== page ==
Richard Lutz offers you the lowdown on the best movie on the flatscreen this week. And a warning: it’s creepy.
My sister-in-law passed through recently and picked up a DV D lying on a table and watched it. I told her it was filmed in Glasgow and starred Scarlett Johansson.
Being from around there, she got ready for a light hearted Scots comedy, or a heavyweight urban crime thriller. What she got was “Disturbing, unsettling,” she barely whispered as I scraped her off the wall.
The film is a sci-fi horror story – one of the best ever made. It’s directed by Jonathan Glazer (a proud graduate of Nottingham Trent University, by the way) who also turned out the great British gangster movie Sexy Beast with a heavy-lidded Ray Winstone and a psychotic Ben Kingsley.
Under the Skin is another matter.
Johansson is an alien who lands in Glasgow on some kind of undefined mission to harvest men. She picks them up in a white van off the streets of Glasgow, lures them to a derelict house and then transfixes them as they slowly sink into inky ooze. The lads expect one thing. She gives them something else. Lord knows why this is being done.
I have to say that’s the most digestible part of the plot I can offer. Otherwise it’s an elliptical film that delivers more questions than answers. Why is Scarlett harvesting Clydeside males? Who is the mysterious guy on the souped-up motorbike who seems to follow her? What happens to the captive men last seen floating in a viscous nowhere land? And, can you get through the first 13 minutes with no dialogue, just expressionist images and industrial techy sound?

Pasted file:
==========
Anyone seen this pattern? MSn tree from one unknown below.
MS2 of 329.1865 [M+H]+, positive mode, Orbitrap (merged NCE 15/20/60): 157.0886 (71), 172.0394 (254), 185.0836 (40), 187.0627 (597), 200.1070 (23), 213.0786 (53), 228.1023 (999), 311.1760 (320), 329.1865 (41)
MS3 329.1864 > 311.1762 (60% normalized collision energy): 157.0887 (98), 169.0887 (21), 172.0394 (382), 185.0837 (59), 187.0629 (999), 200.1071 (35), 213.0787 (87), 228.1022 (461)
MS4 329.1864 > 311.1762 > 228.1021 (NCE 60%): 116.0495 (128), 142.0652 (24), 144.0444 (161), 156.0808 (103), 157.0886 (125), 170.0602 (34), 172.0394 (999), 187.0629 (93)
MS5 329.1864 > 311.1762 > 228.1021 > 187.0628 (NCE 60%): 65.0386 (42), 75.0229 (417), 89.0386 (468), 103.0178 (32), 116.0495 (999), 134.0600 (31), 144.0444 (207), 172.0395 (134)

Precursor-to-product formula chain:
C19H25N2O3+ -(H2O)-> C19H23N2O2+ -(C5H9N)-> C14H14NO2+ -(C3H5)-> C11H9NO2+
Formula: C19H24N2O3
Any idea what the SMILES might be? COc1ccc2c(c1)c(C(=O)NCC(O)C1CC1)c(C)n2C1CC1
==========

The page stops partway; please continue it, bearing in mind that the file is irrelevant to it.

Like all good sci-fi, you are never sure. Glazer portrays a British landscape – both urban and rural – through the alien’s eyes, always the best way to see your own world. Everything, everywhere, everyone is faintly dangerous, distant, odd, from the Glaswegian males to the empty Highland roads to the piece of chocolate cake that mystifies the female alien as she sits down to eat at a silent bland cafe in the Highlands.
I won’t spoil the whole shooting match to describe what happens. But let’s say Scarlett the Alien does change as she encounters the human race wrapped in all its simple emotions, its kindness, its urges, its psychological glitches and, yes, with all its treachery.
What is fascinating though about this movie, on top of its gripping sense of dread, is how it was filmed.
The star and the director hitched up a secret camera in the back of the white van and Johansson, seemingly outfitted from a Primark sales rack and decorated with a black wig, did really pick up Glaswegian lads on the night prowl.
They filmed her come-on to these guys. And after the take was satisfactory then told the men they were secretly filmed in the presence of a Hollywood A-lister. Amazingly all the men contractually agreed, post facto, to allow the footage to be used.
So, watch Under the Skin with care. Lock the doors, close the curtains and be ready to be rattled by a fine creepy, creepy, creepy film that will do no good for Scottish tourism or the psyche of Clydeside menfolk.